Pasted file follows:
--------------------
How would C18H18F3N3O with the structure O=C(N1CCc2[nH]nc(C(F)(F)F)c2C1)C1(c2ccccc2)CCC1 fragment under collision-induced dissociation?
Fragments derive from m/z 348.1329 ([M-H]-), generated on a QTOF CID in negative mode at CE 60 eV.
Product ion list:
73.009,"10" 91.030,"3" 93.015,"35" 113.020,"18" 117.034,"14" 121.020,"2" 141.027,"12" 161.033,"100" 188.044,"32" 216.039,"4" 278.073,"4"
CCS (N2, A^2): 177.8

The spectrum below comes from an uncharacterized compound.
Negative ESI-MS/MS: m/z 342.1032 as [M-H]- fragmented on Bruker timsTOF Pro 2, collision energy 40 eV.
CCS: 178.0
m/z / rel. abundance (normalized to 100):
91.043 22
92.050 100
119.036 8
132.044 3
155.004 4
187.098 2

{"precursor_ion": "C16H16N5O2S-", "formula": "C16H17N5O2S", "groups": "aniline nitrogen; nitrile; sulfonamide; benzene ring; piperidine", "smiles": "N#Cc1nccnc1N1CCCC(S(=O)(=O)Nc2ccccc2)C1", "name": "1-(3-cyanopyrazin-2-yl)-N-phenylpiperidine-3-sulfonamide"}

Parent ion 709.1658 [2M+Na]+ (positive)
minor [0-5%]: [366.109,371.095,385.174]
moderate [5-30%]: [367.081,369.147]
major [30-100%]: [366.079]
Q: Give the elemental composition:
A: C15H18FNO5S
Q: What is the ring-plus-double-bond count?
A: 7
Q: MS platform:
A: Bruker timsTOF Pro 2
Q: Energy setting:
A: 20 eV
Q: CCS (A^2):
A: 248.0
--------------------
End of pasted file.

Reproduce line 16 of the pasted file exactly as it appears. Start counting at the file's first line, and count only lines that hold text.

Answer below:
{"precursor_ion": "C16H16N5O2S-", "formula": "C16H17N5O2S", "groups": "aniline nitrogen; nitrile; sulfonamide; benzene ring; piperidine", "smiles": "N#Cc1nccnc1N1CCCC(S(=O)(=O)Nc2ccccc2)C1", "name": "1-(3-cyanopyrazin-2-yl)-N-phenylpiperidine-3-sulfonamide"}